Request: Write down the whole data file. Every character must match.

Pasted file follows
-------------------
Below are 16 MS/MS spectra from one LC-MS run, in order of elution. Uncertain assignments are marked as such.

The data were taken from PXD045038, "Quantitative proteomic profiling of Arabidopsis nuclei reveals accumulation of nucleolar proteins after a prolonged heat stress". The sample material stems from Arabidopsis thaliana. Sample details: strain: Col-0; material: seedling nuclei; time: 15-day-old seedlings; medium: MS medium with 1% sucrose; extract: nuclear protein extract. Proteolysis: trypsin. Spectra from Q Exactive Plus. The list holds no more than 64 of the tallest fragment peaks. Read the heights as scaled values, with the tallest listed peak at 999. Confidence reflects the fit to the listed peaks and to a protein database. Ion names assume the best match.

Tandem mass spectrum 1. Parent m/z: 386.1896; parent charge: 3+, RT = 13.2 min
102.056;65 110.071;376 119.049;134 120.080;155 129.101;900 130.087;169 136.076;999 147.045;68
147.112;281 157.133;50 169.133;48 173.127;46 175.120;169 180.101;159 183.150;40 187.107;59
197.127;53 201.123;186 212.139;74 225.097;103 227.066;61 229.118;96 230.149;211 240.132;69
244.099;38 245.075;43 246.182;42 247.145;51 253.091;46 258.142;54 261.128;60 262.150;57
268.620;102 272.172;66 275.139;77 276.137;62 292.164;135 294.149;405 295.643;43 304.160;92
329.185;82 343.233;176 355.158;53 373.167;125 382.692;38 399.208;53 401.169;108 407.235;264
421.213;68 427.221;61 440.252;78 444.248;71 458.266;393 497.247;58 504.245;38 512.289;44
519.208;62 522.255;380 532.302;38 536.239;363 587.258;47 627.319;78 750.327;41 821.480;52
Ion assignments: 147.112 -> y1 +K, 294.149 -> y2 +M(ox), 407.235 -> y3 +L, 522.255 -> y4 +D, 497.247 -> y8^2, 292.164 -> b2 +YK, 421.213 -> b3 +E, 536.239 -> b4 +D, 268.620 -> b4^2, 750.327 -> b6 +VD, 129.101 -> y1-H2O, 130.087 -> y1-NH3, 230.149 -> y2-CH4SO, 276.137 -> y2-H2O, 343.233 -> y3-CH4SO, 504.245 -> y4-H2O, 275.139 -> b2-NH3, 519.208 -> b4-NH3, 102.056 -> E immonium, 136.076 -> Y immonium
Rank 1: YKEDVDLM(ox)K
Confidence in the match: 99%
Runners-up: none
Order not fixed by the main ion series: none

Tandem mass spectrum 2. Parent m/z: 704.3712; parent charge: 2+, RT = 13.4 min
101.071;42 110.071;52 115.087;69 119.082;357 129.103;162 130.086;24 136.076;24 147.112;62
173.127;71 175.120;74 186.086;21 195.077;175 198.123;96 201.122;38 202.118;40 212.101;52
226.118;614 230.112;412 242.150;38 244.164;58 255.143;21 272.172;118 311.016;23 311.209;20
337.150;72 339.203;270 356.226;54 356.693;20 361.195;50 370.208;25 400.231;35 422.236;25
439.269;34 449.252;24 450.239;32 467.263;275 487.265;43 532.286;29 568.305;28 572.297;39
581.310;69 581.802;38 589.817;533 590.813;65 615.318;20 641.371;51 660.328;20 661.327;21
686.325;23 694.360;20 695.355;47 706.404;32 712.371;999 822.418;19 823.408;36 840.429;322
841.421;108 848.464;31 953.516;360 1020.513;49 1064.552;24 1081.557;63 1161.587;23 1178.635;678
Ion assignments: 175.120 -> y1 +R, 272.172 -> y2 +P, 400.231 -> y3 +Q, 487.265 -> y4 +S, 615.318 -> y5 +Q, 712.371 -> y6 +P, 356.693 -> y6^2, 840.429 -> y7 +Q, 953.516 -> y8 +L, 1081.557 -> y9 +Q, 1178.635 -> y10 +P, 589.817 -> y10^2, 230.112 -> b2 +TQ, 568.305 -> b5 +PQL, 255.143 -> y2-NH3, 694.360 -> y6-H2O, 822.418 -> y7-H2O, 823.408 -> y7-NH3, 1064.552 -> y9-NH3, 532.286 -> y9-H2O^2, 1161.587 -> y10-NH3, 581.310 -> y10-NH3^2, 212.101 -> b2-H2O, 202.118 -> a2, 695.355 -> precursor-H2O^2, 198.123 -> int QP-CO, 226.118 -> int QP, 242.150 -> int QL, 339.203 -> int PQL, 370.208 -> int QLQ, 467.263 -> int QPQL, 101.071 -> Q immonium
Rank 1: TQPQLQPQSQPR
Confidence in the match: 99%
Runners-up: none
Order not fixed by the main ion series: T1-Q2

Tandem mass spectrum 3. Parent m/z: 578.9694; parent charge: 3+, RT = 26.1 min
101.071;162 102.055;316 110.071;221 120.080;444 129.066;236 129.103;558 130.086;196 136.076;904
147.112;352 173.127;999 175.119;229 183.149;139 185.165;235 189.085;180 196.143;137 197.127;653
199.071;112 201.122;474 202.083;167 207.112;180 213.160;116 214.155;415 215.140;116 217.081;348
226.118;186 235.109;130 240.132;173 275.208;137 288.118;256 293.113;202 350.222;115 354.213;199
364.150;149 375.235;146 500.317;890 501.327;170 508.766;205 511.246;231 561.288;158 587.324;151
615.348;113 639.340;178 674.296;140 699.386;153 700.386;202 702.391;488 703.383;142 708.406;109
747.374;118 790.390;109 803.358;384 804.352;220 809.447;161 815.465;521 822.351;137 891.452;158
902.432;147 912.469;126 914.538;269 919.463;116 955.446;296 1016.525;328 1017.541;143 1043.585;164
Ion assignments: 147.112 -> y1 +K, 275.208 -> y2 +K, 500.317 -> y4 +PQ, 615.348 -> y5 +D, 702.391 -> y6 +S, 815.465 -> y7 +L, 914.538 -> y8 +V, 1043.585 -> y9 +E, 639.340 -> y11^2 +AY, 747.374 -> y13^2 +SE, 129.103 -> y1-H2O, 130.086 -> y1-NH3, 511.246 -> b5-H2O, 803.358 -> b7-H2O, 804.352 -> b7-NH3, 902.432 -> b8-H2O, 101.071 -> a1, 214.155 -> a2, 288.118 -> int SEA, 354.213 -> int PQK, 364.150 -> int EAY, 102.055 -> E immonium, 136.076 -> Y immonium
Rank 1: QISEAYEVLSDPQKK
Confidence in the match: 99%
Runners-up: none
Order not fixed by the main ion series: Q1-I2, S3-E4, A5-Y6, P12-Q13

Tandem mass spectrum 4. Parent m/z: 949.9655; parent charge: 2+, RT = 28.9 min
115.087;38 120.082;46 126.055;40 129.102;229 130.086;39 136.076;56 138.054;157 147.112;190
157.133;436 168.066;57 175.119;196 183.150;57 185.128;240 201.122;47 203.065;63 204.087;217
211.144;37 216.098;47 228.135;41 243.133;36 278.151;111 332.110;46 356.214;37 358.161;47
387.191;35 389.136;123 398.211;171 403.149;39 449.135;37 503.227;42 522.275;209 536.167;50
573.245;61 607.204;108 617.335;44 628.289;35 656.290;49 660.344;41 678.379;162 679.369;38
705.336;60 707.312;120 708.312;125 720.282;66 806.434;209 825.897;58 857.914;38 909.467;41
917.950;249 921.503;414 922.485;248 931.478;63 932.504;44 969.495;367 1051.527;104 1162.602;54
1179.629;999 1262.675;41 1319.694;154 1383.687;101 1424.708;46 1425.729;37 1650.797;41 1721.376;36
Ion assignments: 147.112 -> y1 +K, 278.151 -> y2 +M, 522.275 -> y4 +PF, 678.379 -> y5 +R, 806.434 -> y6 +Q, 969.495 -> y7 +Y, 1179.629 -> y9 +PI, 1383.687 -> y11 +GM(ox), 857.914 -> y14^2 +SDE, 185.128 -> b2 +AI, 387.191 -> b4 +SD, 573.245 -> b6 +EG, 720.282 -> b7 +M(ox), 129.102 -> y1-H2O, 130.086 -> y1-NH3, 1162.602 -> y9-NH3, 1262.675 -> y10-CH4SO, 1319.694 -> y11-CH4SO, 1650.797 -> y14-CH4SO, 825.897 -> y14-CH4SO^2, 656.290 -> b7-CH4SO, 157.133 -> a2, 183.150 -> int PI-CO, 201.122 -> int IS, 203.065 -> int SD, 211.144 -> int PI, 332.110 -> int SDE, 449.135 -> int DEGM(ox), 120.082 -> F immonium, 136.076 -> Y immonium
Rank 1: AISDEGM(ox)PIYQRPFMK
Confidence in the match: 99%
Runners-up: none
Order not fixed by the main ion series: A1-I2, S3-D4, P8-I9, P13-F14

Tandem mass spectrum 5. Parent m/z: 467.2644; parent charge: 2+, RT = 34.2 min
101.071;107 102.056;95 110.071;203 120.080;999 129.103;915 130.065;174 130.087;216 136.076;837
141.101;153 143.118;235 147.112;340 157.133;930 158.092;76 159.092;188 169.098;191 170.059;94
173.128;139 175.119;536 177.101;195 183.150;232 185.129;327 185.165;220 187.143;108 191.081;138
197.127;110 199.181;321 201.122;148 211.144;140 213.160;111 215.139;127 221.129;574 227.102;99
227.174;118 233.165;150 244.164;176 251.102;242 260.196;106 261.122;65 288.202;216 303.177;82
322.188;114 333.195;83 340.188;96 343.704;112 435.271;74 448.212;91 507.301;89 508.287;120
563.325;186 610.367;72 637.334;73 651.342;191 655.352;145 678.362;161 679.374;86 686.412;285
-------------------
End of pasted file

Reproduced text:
Below are 16 MS/MS spectra from one LC-MS run, in order of elution. Uncertain assignments are marked as such.

The data were taken from PXD045038, "Quantitative proteomic profiling of Arabidopsis nuclei reveals accumulation of nucleolar proteins after a prolonged heat stress". The sample material stems from Arabidopsis thaliana. Sample details: strain: Col-0; material: seedling nuclei; time: 15-day-old seedlings; medium: MS medium with 1% sucrose; extract: nuclear protein extract. Proteolysis: trypsin. Spectra from Q Exactive Plus. The list holds no more than 64 of the tallest fragment peaks. Read the heights as scaled values, with the tallest listed peak at 999. Confidence reflects the fit to the listed peaks and to a protein database. Ion names assume the best match.

Tandem mass spectrum 1. Parent m/z: 386.1896; parent charge: 3+, RT = 13.2 min
102.056;65 110.071;376 119.049;134 120.080;155 129.101;900 130.087;169 136.076;999 147.045;68
147.112;281 157.133;50 169.133;48 173.127;46 175.120;169 180.101;159 183.150;40 187.107;59
197.127;53 201.123;186 212.139;74 225.097;103 227.066;61 229.118;96 230.149;211 240.132;69
244.099;38 245.075;43 246.182;42 247.145;51 253.091;46 258.142;54 261.128;60 262.150;57
268.620;102 272.172;66 275.139;77 276.137;62 292.164;135 294.149;405 295.643;43 304.160;92
329.185;82 343.233;176 355.158;53 373.167;125 382.692;38 399.208;53 401.169;108 407.235;264
421.213;68 427.221;61 440.252;78 444.248;71 458.266;393 497.247;58 504.245;38 512.289;44
519.208;62 522.255;380 532.302;38 536.239;363 587.258;47 627.319;78 750.327;41 821.480;52
Ion assignments: 147.112 -> y1 +K, 294.149 -> y2 +M(ox), 407.235 -> y3 +L, 522.255 -> y4 +D, 497.247 -> y8^2, 292.164 -> b2 +YK, 421.213 -> b3 +E, 536.239 -> b4 +D, 268.620 -> b4^2, 750.327 -> b6 +VD, 129.101 -> y1-H2O, 130.087 -> y1-NH3, 230.149 -> y2-CH4SO, 276.137 -> y2-H2O, 343.233 -> y3-CH4SO, 504.245 -> y4-H2O, 275.139 -> b2-NH3, 519.208 -> b4-NH3, 102.056 -> E immonium, 136.076 -> Y immonium
Rank 1: YKEDVDLM(ox)K
Confidence in the match: 99%
Runners-up: none
Order not fixed by the main ion series: none

Tandem mass spectrum 2. Parent m/z: 704.3712; parent charge: 2+, RT = 13.4 min
101.071;42 110.071;52 115.087;69 119.082;357 129.103;162 130.086;24 136.076;24 147.112;62
173.127;71 175.120;74 186.086;21 195.077;175 198.123;96 201.122;38 202.118;40 212.101;52
226.118;614 230.112;412 242.150;38 244.164;58 255.143;21 272.172;118 311.016;23 311.209;20
337.150;72 339.203;270 356.226;54 356.693;20 361.195;50 370.208;25 400.231;35 422.236;25
439.269;34 449.252;24 450.239;32 467.263;275 487.265;43 532.286;29 568.305;28 572.297;39
581.310;69 581.802;38 589.817;533 590.813;65 615.318;20 641.371;51 660.328;20 661.327;21
686.325;23 694.360;20 695.355;47 706.404;32 712.371;999 822.418;19 823.408;36 840.429;322
841.421;108 848.464;31 953.516;360 1020.513;49 1064.552;24 1081.557;63 1161.587;23 1178.635;678
Ion assignments: 175.120 -> y1 +R, 272.172 -> y2 +P, 400.231 -> y3 +Q, 487.265 -> y4 +S, 615.318 -> y5 +Q, 712.371 -> y6 +P, 356.693 -> y6^2, 840.429 -> y7 +Q, 953.516 -> y8 +L, 1081.557 -> y9 +Q, 1178.635 -> y10 +P, 589.817 -> y10^2, 230.112 -> b2 +TQ, 568.305 -> b5 +PQL, 255.143 -> y2-NH3, 694.360 -> y6-H2O, 822.418 -> y7-H2O, 823.408 -> y7-NH3, 1064.552 -> y9-NH3, 532.286 -> y9-H2O^2, 1161.587 -> y10-NH3, 581.310 -> y10-NH3^2, 212.101 -> b2-H2O, 202.118 -> a2, 695.355 -> precursor-H2O^2, 198.123 -> int QP-CO, 226.118 -> int QP, 242.150 -> int QL, 339.203 -> int PQL, 370.208 -> int QLQ, 467.263 -> int QPQL, 101.071 -> Q immonium
Rank 1: TQPQLQPQSQPR
Confidence in the match: 99%
Runners-up: none
Order not fixed by the main ion series: T1-Q2

Tandem mass spectrum 3. Parent m/z: 578.9694; parent charge: 3+, RT = 26.1 min
101.071;162 102.055;316 110.071;221 120.080;444 129.066;236 129.103;558 130.086;196 136.076;904
147.112;352 173.127;999 175.119;229 183.149;139 185.165;235 189.085;180 196.143;137 197.127;653
199.071;112 201.122;474 202.083;167 207.112;180 213.160;116 214.155;415 215.140;116 217.081;348
226.118;186 235.109;130 240.132;173 275.208;137 288.118;256 293.113;202 350.222;115 354.213;199
364.150;149 375.235;146 500.317;890 501.327;170 508.766;205 511.246;231 561.288;158 587.324;151
615.348;113 639.340;178 674.296;140 699.386;153 700.386;202 702.391;488 703.383;142 708.406;109
747.374;118 790.390;109 803.358;384 804.352;220 809.447;161 815.465;521 822.351;137 891.452;158
902.432;147 912.469;126 914.538;269 919.463;116 955.446;296 1016.525;328 1017.541;143 1043.585;164
Ion assignments: 147.112 -> y1 +K, 275.208 -> y2 +K, 500.317 -> y4 +PQ, 615.348 -> y5 +D, 702.391 -> y6 +S, 815.465 -> y7 +L, 914.538 -> y8 +V, 1043.585 -> y9 +E, 639.340 -> y11^2 +AY, 747.374 -> y13^2 +SE, 129.103 -> y1-H2O, 130.086 -> y1-NH3, 511.246 -> b5-H2O, 803.358 -> b7-H2O, 804.352 -> b7-NH3, 902.432 -> b8-H2O, 101.071 -> a1, 214.155 -> a2, 288.118 -> int SEA, 354.213 -> int PQK, 364.150 -> int EAY, 102.055 -> E immonium, 136.076 -> Y immonium
Rank 1: QISEAYEVLSDPQKK
Confidence in the match: 99%
Runners-up: none
Order not fixed by the main ion series: Q1-I2, S3-E4, A5-Y6, P12-Q13

Tandem mass spectrum 4. Parent m/z: 949.9655; parent charge: 2+, RT = 28.9 min
115.087;38 120.082;46 126.055;40 129.102;229 130.086;39 136.076;56 138.054;157 147.112;190
157.133;436 168.066;57 175.119;196 183.150;57 185.128;240 201.122;47 203.065;63 204.087;217
211.144;37 216.098;47 228.135;41 243.133;36 278.151;111 332.110;46 356.214;37 358.161;47
387.191;35 389.136;123 398.211;171 403.149;39 449.135;37 503.227;42 522.275;209 536.167;50
573.245;61 607.204;108 617.335;44 628.289;35 656.290;49 660.344;41 678.379;162 679.369;38
705.336;60 707.312;120 708.312;125 720.282;66 806.434;209 825.897;58 857.914;38 909.467;41
917.950;249 921.503;414 922.485;248 931.478;63 932.504;44 969.495;367 1051.527;104 1162.602;54
1179.629;999 1262.675;41 1319.694;154 1383.687;101 1424.708;46 1425.729;37 1650.797;41 1721.376;36
Ion assignments: 147.112 -> y1 +K, 278.151 -> y2 +M, 522.275 -> y4 +PF, 678.379 -> y5 +R, 806.434 -> y6 +Q, 969.495 -> y7 +Y, 1179.629 -> y9 +PI, 1383.687 -> y11 +GM(ox), 857.914 -> y14^2 +SDE, 185.128 -> b2 +AI, 387.191 -> b4 +SD, 573.245 -> b6 +EG, 720.282 -> b7 +M(ox), 129.102 -> y1-H2O, 130.086 -> y1-NH3, 1162.602 -> y9-NH3, 1262.675 -> y10-CH4SO, 1319.694 -> y11-CH4SO, 1650.797 -> y14-CH4SO, 825.897 -> y14-CH4SO^2, 656.290 -> b7-CH4SO, 157.133 -> a2, 183.150 -> int PI-CO, 201.122 -> int IS, 203.065 -> int SD, 211.144 -> int PI, 332.110 -> int SDE, 449.135 -> int DEGM(ox), 120.082 -> F immonium, 136.076 -> Y immonium
Rank 1: AISDEGM(ox)PIYQRPFMK
Confidence in the match: 99%
Runners-up: none
Order not fixed by the main ion series: A1-I2, S3-D4, P8-I9, P13-F14

Tandem mass spectrum 5. Parent m/z: 467.2644; parent charge: 2+, RT = 34.2 min
101.071;107 102.056;95 110.071;203 120.080;999 129.103;915 130.065;174 130.087;216 136.076;837
141.101;153 143.118;235 147.112;340 157.133;930 158.092;76 159.092;188 169.098;191 170.059;94
173.128;139 175.119;536 177.101;195 183.150;232 185.129;327 185.165;220 187.143;108 191.081;138
197.127;110 199.181;321 201.122;148 211.144;140 213.160;111 215.139;127 221.129;574 227.102;99
227.174;118 233.165;150 244.164;176 251.102;242 260.196;106 261.122;65 288.202;216 303.177;82
322.188;114 333.195;83 340.188;96 343.704;112 435.271;74 448.212;91 507.301;89 508.287;120
563.325;186 610.367;72 637.334;73 651.342;191 655.352;145 678.362;161 679.374;86 686.412;285